Hughes v. American Brass Co.

Decision Date27 April 1954
CourtConnecticut Supreme Court
PartiesHUGHES v. AMERICAN BRASS CO. Supreme Court of Errors of Connecticut

William J. Larkin, 2d, and Walter M. Pickett, Jr., Waterbury, with whom, on the brief, was William J. Larkin, Waterbury, for appellant (defendant).

Harry Krasow, Waterbury, for appellee (plaintiff).

Before INGLIS, C. J., and BALDWIN, O'SULLIVAN, WYNNE and DALY, JJ.

DALY, Associate Justice.

This is an appeal by the defendant from a judgment of the Superior Court sustaining a finding and award made by the workmen's compensation commissioner for the fifth district. The principal claim of the defendant is that the court erred in sustaining the conclusion of the commissioner that the plaintiff's injury arose out of and in the course of his employment.

On December 4, 1952, and for a long time prior thereto, the defendant owned and operated, in the town of Ansonia, a plant which included a building known as the casting shop. The plaintiff was employed as part of the maintenance force of this shop, which was located on the easterly side of the Naugatuck River. About twenty feet to the north of the shop the defendant owned and maintained a bridge across the river. On this bridge the defendant had a gatehouse at which employees using the bridge for access to the plant customarily checked in on their way to work. To the north of a passway leading westerly from the west end of the bridge, the defendant owned a large tract of land which for many years had been used, at least in part, as a place for the dumpting of cinders and other refuse from its plant. As the cinder dump was extended, the area became suitable for parking automobiles. It was then used for that purpose and was known as the parking lot. The defendant maintained it for the convenience of its employees. The officials of the defendant knew that it was the custom of employees to park their cars in the lot and had consented to it and acquiesced in it for about twenty-five years prior to December, 1952.

About 1943, the company, learning that nails and other sharp objects had worked up to the surface of the ground of the parking lot, to the injury of tires, had the entire suface paved. During World War II, a watchman employed by the defendant supervised the parking lot. About 1943, lights were installed by the defendant to illuminate the lot and the adjacent area. For many years the defendant has maintained a roadway through the lot and passways in it, and had white lines painted from time to time to indicate the driveways which should be kept open and to point out the areas in which the cars of employees could be parked. When necessary, during the winter season, the defendant caused the snow to be plowed from the driveways within the parking lot.

The plaintiff, for many years, had been accustomed to drive to work in a fellow employee's car. After it was parked in the lot, he would walk to the bridge, check in for work and then proceed to the casting shop. For at least four years prior to December, 1952, he had customarily driven his own car to the lot and walked from there to his work in the casting shop. In December, 1952, and for many years prior thereto, between 250 and 300 cars of employees were parked daily in the lot. On December 4, 1952, the plaintiff drove his automobile to the parking lot, parked it there, walked ten or fifteen paces toward the gatehouse on the bridge to report for work, slipped and fell on a slippery patch of snow or ice and was injured.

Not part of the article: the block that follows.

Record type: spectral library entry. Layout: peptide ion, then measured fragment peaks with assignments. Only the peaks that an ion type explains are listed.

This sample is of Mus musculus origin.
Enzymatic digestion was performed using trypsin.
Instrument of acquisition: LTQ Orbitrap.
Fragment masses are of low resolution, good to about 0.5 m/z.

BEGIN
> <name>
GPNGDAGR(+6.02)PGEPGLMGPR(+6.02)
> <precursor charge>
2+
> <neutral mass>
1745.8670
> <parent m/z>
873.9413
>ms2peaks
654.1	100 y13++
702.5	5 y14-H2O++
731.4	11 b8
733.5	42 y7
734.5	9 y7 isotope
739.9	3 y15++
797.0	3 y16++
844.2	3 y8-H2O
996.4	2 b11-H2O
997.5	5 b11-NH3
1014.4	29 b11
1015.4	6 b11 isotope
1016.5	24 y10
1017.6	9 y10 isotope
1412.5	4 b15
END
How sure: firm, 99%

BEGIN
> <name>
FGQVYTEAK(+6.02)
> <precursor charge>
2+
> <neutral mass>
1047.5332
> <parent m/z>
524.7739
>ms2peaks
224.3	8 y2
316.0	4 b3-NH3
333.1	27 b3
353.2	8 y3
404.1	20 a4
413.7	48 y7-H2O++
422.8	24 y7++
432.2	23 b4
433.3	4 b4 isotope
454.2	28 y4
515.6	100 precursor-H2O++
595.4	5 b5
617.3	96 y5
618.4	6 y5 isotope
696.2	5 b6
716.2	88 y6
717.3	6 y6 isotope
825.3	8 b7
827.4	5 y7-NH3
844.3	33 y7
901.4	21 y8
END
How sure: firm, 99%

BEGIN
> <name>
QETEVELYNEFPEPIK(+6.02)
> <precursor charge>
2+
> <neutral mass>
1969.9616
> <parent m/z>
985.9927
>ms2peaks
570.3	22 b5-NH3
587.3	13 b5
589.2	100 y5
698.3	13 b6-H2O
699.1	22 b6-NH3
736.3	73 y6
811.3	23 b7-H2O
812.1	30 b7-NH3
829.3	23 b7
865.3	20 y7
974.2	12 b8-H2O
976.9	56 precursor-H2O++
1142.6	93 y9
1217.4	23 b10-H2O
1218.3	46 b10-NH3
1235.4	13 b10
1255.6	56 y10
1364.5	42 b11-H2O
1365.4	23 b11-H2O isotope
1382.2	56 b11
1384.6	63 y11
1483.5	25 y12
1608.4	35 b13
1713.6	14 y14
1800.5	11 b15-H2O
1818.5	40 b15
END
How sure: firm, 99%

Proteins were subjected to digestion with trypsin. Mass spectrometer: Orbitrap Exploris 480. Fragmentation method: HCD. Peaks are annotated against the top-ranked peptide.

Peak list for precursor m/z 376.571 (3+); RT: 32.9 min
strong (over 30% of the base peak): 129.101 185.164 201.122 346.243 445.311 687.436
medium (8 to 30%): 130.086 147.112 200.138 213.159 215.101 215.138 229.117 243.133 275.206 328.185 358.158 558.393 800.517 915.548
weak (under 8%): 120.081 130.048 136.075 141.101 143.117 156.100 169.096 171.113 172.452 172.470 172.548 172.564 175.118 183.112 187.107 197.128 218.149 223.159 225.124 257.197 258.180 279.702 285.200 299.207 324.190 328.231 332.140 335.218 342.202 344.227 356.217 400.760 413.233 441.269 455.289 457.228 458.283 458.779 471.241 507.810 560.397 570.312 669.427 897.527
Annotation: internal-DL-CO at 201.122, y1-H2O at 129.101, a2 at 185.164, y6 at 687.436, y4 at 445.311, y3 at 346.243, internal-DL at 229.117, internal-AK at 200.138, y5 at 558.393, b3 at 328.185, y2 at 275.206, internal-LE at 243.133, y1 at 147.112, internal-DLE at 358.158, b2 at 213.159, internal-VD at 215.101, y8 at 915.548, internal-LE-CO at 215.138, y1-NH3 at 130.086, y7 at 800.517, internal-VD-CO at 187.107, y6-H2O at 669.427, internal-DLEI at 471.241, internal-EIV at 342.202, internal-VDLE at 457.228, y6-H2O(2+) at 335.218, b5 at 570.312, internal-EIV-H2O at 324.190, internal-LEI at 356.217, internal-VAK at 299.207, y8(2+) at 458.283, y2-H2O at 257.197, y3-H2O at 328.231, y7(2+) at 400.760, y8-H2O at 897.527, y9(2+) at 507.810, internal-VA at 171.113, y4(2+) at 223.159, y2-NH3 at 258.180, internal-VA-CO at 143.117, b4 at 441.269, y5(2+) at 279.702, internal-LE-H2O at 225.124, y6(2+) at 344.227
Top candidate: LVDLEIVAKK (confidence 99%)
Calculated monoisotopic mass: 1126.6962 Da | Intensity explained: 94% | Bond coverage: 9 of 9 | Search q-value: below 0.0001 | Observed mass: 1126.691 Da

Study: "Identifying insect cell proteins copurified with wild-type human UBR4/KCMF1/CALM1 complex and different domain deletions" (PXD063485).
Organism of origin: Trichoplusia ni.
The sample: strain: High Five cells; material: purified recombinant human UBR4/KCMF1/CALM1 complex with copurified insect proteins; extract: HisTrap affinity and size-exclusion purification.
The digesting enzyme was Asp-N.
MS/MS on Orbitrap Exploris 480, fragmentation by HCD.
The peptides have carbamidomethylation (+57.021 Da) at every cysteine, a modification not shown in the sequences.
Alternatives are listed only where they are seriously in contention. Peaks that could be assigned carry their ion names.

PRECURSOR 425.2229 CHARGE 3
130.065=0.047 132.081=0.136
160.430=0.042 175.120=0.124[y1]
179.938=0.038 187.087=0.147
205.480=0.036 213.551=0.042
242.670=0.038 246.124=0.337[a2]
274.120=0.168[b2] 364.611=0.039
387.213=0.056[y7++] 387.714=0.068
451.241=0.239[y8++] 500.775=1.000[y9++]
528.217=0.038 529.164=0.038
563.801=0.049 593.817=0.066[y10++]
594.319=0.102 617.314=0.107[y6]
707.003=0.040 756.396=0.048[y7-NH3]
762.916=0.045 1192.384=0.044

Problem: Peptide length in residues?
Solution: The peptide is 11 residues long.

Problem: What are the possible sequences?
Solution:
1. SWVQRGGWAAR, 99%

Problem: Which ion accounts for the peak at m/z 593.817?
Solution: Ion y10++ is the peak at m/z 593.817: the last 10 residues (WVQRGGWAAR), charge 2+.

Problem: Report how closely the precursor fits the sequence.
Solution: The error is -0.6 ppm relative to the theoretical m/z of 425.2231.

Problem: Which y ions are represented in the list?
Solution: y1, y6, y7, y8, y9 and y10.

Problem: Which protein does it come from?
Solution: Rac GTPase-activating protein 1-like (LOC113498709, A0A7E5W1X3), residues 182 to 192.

The commissioner reached the following conclusions: The parking lot was maintained for the mutual benefit of the defendant and its employees, to provide a ready means of access to the plant and a ready means of parking the employees' automobiles in close proximity to the plant. The plaintiff entered upon the defendant's premises in accordance with the terms...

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12 cases
  • Proctor-Silex Corp. v. DeBrick
    • United States
    • Maryland Court of Appeals
    • 9 Mayo 1969
    ...185 N.E.2d 885 (1962), in Maxim's of Ill., Inc. v. Industrial Comm., 35 Ill.2d 601, 221 N.E.2d 281 (1966) and in Hughes v. American Brass Co., 141 Conn. 231, 104 A.2d 896 (1954). A situation almost identical to the case at bar is found in Lewis v. Walter Scott & Co., Inc., 50 N.J.Super. 283......
  • McNamara v. Hamden
    • United States
    • Connecticut Supreme Court
    • 25 Abril 1978
    ...of the work day. Mascika v. Connecticut Tool & Engineering Co., 109 Conn. 473, 480, 147 A. 11 (1929); see Hughes v. American Brass Co., 141 Conn. 231, 234, 104 A.2d 896 (1954); Johnson v. Wiese, 125 Conn. 238, 239, 5 A.2d 19 (1939). Moreover, even when an employee is still in the process of......
  • U.S. Cas. Co. v. Russell
    • United States
    • Georgia Court of Appeals
    • 18 Septiembre 1958
    ...within the course of his employment and is entitled to compensation. See Tynan v. Ellingwood, Sup., 122 N.Y.S.2d 768; Hughes v. Amer. Brass Co., 141 Conn. 231, 104 A.2d 896; Wallace v. Copiah County Lumber Co., 223 Miss. 90, 77 So.2d 316; Fidelity & Cas. Co. of N. Y. v. Kennard, 162 Neb. 22......
  • McKiernan v. City of New Haven
    • United States
    • Connecticut Supreme Court
    • 31 Marzo 1964
    ...v. Bristol Brass Corporation, 132 Conn. 563, 566, 46 A.2d 11; Katz v. Katz, 137 Conn. 134, 138, 75 A.2d 57; and Hughes v. American Brass Co., 141 Conn. 231, 234, 104 A.2d 896. The main claim of the claimant is that the present case is directly controlled by Lake v. City of Bridgeport, supra......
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